Štefan Füle, European Commissioner for Enlargement and European Neighbourhood Policy, has released a statement in connection with the ban of Twitter in Turkey, questioning the nation’s “stated commitment to European values and standards”.

As you may have heard, Turkey’s Prime Minister Recep Tayyip Erdoğan has blocked Twitter in the country – or at least tried to.

The politician has threatened to “wipe out” the service after it was used to leak wiretapped recordings and documents purportedly showing evidence of corruption among his inner circle, severely hurting the government’s reputation ahead of local elections.

Aside from attracting negative attention from Internet users – and world leaders – from across the globe, it seems like the measure hasn’t had the slightest effect either: the number of tweets by users in Turkey has not dropped since access to Twitter was banned, statistics have shown, and hashtags like #TurkeyBlockedTwitter became trending topics.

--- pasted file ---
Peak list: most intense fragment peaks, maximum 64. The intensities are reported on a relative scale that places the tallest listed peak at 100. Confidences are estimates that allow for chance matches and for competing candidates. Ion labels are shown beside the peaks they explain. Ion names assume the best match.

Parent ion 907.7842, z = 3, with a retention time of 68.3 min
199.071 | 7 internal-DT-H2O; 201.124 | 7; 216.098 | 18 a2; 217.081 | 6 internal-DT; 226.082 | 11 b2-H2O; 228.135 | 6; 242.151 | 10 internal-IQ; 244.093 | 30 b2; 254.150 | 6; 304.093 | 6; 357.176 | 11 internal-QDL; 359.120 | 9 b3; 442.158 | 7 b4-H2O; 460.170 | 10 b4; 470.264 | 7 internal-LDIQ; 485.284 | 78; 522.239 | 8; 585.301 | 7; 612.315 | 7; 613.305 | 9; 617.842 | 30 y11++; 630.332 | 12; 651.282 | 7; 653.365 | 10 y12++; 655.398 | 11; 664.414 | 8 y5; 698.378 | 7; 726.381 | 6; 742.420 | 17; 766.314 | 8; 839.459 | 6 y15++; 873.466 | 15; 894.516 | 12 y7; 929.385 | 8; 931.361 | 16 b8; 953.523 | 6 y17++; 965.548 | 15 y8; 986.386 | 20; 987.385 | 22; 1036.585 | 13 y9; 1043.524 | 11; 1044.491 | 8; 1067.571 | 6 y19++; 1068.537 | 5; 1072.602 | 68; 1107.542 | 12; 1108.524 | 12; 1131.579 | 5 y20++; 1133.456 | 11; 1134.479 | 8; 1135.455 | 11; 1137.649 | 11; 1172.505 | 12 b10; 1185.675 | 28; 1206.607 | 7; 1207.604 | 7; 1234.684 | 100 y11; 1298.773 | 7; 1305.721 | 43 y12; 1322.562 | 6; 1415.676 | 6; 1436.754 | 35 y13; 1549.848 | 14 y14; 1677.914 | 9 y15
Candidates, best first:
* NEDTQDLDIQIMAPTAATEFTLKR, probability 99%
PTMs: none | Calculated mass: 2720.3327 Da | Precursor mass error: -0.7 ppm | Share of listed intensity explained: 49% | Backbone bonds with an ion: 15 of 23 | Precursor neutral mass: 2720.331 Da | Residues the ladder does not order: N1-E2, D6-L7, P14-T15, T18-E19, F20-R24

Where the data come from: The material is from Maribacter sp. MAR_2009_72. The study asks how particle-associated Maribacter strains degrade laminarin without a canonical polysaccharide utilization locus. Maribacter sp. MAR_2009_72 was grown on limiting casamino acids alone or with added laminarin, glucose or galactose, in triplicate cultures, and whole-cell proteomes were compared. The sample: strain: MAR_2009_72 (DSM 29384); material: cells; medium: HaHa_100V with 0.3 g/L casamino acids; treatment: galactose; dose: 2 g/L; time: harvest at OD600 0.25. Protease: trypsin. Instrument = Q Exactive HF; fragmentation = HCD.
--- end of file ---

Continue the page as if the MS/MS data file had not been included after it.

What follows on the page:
Here’s the full statement from Commissioner Füle (emphasis ours):

“The ban on the social platform Twitter.com in Turkey raises grave concerns and casts doubt on Turkey’s stated commitment to European values and standards.

Freedom of expression, a fundamental right in any democratic society, includes the right to receive and impart information and ideas without interference by public authority.

Citizens must be free to communicate and choose freely the means to do it. This obviously includes access to the internet.

Open debate promotes transparency and accountability and ultimately reinforces democracy; such debate needs to be strengthened everywhere, including in Turkey.”

European Commission VP Neelie Kroes has also publicly critized Erdogan’s decision, repeatedly positing on Twitter that the Twitter ban in Turkey is “groundless, pointless and cowardly”.

Turkey was officially recognised as a candidate for full European Union membership at the tail end of the previous millennium, at the Helsinki summit of the European Council.

Negotiations were started back in October 2005 and are ongoing, but Turkey’s membership bid has become a major controversy of the ongoing enlargement of the EU.

The Twitter ban will likely complicate matters further.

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